On August 5, 2019, the government of India revoked the constitutional autonomy of its Muslim-majority state of Jammu and Kashmir. This report—based on field interviews, new data collection, and extensive research— focuses on the revitalized insurgency and mass uprising between 2013 and 2019, explains how the Kashmir conflict evolved to a point that contributed to India’s extraordinary political gambit, and lays out both New Delhi’s strategy and the challenges the government faces going forward.
- Since 2013, mass resistance and armed insurgency have returned and grown in India’s Kashmir Valley, partly in response to the government’s failed strategy.
- Resistance has involved mass participation in “quasi-violence” that involves semi-organized pressure by unarmed civilians to provoke, frustrate, and impose costs on the state.
- New data on quasi-violence in the Kashmir Valley reveal substantial growth since 2013, at times even outpacing armed insurgency.
- New Delhi’s strategy fixated on kinetically degrading militant organizations to improve security, which fed local militant recruitment and depressed faith in democratic institutions.
- The government’s dramatic revocation of autonomy provisions for Jammu and Kashmir in 2019 minimized international penalties and preempted significant violent responses. Whether it replicates past political engineering or pursues revolutionary demographic engineering, the state is likely to face a resurgence of violent and quasi-violent resistance.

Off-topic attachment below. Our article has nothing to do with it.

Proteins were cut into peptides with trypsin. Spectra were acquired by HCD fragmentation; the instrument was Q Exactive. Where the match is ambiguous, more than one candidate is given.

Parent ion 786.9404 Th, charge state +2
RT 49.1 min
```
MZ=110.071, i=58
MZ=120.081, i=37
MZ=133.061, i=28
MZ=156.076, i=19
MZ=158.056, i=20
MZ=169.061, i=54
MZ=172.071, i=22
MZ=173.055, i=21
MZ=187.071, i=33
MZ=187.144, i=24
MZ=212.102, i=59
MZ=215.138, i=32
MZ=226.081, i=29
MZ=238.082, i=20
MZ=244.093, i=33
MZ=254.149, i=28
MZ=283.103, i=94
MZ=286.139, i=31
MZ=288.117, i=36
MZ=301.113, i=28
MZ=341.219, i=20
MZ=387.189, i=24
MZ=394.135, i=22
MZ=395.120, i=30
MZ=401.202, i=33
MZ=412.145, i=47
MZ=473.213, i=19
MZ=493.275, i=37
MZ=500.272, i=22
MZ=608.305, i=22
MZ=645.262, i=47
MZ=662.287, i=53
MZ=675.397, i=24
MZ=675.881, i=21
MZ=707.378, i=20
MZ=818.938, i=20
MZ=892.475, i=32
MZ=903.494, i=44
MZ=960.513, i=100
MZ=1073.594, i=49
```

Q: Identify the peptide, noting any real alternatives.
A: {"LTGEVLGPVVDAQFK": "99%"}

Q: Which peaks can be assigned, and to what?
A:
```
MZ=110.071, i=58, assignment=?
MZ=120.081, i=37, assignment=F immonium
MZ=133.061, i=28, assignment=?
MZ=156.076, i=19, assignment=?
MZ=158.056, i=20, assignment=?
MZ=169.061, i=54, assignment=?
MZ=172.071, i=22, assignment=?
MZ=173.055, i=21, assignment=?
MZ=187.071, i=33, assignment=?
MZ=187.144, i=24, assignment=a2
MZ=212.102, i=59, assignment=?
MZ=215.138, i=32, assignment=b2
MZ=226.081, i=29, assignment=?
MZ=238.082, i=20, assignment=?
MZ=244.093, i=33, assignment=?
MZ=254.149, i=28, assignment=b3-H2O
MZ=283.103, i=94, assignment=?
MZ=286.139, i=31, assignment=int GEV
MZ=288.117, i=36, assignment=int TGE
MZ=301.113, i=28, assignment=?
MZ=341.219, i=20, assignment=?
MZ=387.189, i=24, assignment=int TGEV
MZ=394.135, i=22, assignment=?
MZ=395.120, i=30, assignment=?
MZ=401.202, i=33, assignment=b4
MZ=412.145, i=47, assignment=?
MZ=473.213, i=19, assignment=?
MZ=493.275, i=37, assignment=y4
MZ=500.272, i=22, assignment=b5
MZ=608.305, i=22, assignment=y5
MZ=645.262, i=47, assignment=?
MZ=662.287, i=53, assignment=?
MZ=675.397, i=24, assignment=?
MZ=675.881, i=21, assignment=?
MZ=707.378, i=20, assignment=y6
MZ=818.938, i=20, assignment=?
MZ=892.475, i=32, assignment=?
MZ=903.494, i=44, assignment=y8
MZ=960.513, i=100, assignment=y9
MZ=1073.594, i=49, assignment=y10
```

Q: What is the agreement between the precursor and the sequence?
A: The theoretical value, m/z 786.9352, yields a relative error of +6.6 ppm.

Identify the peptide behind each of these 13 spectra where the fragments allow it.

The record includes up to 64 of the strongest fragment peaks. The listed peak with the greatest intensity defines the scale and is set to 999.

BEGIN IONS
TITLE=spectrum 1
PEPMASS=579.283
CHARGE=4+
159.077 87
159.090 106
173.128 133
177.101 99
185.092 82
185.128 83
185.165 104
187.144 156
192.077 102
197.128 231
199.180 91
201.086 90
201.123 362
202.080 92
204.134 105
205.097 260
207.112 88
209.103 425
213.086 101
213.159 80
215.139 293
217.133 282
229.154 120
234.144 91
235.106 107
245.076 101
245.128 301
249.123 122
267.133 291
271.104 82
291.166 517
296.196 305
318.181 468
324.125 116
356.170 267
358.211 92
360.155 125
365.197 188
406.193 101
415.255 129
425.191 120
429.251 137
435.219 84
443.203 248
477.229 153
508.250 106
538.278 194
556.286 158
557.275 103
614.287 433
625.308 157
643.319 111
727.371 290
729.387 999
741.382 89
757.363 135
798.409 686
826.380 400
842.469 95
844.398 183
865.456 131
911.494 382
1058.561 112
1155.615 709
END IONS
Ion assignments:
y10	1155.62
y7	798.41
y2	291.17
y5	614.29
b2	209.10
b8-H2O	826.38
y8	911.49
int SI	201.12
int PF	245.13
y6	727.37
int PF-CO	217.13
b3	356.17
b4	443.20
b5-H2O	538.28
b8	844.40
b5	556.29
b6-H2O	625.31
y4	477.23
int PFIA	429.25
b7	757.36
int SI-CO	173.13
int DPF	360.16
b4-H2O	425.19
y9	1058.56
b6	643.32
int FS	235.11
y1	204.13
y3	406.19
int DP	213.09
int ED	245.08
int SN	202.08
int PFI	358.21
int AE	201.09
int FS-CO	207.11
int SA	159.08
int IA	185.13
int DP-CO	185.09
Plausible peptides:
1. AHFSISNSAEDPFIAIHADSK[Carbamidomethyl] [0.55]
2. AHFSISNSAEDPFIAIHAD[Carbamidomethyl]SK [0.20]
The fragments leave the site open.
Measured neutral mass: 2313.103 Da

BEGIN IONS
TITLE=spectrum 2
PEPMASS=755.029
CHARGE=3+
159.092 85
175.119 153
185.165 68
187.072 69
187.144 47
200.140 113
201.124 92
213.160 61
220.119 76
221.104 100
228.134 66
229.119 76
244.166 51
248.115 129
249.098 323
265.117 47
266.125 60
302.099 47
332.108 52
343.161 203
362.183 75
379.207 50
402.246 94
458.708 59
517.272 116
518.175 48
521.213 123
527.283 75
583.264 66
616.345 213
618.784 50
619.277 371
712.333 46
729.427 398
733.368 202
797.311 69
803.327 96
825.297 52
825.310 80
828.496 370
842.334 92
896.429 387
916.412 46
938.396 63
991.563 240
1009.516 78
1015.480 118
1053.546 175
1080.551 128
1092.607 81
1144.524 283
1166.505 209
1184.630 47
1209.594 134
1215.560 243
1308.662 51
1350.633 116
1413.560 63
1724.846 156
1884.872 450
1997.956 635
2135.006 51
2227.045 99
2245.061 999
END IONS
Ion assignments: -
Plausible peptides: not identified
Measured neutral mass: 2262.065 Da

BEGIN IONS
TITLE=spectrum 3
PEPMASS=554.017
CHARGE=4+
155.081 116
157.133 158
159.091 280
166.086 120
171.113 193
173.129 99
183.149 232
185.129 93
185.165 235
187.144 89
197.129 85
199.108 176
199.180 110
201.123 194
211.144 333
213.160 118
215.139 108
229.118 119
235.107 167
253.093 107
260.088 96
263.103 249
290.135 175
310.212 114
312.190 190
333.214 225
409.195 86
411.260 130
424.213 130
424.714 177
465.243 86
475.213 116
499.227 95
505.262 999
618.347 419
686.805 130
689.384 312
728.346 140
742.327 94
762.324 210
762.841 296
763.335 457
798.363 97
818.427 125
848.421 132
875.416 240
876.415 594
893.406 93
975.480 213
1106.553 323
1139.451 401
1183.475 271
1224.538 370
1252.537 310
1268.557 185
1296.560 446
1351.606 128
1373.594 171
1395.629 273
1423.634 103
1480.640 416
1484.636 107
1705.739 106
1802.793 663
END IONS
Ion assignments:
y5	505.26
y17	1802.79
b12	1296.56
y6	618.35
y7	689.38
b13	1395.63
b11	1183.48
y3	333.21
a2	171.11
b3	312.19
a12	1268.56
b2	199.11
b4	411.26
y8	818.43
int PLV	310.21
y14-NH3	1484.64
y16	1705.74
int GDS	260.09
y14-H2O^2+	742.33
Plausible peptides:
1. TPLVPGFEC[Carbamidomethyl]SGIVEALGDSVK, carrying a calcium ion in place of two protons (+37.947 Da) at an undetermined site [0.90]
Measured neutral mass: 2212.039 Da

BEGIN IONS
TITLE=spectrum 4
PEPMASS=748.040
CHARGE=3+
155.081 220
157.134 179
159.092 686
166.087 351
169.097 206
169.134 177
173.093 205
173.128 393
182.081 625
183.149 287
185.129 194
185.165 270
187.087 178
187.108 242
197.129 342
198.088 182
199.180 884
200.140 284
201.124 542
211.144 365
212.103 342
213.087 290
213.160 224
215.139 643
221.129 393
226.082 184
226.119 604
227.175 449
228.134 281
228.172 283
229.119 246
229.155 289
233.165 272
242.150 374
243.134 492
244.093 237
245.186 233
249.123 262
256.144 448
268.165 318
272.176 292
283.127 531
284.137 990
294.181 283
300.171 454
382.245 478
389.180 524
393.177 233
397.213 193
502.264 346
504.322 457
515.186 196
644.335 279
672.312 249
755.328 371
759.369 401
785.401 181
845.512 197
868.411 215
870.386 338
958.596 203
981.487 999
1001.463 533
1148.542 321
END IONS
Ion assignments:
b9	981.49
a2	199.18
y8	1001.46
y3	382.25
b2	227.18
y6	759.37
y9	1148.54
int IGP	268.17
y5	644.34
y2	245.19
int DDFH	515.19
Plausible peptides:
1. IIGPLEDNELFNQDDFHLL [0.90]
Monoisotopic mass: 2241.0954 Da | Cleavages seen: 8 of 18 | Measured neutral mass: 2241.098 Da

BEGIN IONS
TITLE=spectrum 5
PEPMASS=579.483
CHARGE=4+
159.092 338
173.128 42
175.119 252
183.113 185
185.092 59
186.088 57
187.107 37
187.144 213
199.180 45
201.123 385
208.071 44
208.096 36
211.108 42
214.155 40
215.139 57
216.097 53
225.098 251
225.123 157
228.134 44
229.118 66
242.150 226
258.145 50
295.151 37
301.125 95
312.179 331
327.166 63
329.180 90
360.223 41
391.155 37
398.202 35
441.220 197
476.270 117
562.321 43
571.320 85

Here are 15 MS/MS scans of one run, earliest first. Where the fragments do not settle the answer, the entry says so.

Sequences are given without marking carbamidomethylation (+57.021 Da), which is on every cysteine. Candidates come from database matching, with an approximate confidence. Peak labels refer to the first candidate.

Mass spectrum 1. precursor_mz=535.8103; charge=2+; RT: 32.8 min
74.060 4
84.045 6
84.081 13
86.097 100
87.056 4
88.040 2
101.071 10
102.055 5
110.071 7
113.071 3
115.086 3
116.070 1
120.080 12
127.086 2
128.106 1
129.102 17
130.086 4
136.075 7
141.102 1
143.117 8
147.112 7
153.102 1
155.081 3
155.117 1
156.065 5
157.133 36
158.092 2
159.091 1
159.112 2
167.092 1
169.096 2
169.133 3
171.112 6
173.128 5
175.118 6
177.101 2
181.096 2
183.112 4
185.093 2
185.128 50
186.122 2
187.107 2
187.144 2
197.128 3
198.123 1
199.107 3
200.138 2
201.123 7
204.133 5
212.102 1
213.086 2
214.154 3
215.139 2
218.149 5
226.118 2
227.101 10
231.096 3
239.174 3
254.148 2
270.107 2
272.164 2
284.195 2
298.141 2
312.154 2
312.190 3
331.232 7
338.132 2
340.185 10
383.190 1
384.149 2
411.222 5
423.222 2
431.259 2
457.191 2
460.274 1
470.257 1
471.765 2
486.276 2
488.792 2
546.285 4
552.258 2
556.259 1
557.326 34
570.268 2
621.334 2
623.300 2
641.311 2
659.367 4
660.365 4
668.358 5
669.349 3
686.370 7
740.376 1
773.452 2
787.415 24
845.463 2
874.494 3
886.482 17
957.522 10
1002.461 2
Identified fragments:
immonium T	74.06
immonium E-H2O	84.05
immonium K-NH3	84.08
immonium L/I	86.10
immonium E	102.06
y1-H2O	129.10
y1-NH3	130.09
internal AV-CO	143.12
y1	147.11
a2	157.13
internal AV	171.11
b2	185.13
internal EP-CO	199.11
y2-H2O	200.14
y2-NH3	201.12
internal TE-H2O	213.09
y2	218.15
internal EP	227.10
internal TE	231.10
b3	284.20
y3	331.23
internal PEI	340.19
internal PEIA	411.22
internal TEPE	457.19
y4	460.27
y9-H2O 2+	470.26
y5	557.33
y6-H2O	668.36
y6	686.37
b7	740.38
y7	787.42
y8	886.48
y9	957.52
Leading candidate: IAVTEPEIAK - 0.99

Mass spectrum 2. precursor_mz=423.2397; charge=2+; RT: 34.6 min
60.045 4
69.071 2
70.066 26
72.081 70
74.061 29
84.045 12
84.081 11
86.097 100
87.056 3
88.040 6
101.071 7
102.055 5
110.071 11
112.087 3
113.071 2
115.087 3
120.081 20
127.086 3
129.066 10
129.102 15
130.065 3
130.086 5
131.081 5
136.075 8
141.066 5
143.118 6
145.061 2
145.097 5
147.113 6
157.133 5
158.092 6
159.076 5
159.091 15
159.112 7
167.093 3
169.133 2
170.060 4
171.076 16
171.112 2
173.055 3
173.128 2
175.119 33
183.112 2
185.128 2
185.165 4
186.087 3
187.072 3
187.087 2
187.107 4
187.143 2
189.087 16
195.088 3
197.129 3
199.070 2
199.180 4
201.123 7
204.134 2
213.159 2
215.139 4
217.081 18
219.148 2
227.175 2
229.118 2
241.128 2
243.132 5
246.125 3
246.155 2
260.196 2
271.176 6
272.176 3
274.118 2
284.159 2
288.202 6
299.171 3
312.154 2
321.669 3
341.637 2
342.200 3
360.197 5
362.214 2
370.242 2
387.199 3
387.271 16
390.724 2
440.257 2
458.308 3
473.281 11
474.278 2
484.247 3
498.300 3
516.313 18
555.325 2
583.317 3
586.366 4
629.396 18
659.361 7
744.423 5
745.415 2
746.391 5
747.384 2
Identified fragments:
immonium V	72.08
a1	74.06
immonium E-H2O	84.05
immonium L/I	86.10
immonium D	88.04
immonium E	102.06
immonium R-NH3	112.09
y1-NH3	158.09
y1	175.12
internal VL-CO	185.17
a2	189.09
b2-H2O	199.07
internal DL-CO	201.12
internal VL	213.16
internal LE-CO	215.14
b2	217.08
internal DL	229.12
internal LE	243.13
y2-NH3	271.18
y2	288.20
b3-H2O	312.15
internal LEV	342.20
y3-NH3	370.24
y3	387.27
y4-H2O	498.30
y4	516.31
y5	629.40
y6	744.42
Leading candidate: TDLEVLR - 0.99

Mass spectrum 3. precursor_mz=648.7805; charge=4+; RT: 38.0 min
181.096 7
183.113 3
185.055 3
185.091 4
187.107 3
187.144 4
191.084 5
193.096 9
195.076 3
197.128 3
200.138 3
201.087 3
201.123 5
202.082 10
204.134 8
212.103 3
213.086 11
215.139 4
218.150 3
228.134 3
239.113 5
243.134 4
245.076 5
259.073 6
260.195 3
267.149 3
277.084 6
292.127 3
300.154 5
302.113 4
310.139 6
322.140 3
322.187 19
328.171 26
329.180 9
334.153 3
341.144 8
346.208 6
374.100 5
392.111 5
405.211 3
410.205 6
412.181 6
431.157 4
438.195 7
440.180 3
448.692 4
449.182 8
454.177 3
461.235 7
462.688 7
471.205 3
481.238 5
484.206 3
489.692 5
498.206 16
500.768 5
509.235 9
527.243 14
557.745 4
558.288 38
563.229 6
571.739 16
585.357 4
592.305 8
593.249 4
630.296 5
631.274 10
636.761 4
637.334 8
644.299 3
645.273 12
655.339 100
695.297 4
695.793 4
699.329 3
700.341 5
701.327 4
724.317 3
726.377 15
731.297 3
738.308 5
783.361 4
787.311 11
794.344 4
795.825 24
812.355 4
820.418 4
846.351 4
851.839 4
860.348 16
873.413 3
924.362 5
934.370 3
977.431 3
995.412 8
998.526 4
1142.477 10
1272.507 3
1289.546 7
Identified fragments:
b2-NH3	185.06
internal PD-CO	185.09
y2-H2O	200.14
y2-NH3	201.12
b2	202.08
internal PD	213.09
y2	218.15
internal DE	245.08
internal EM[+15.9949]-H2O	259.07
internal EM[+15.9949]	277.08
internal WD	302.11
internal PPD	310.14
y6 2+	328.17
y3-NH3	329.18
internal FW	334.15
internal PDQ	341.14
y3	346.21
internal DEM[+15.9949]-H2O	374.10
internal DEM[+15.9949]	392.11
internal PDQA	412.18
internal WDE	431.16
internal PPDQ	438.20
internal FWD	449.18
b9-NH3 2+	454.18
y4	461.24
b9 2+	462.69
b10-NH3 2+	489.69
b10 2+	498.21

- U.S. influence is limited, but U.S. policymakers could encourage dialogue with all stakeholders and alert New Delhi to the challenges that Indian choices will pose for cooperation if it is indefinitely bogged down in Kashmir.
About the Report
This report focuses on India’s Muslim-majority state of Jammu and Kashmir in the wake of its revoked autonomy in early August 2019, how the evolving nature of the Kashmir conflict contributed to such a political gambit, and where the situation is headed. Supported by the Asia Center at the United States Institute of Peace, this report is based on extensive research, new data collection, and field interviews in the Kashmir Valley between 2012 and 2017.
About the Authors
Sameer P. Lalwani is a senior fellow and director of the South Asia Program at the Stimson Center, where he researches nuclear deterrence, interstate rivalry, crisis behavior, and counter/insurgency. Gillian Gayner was previously a research associate at the Stimson Center.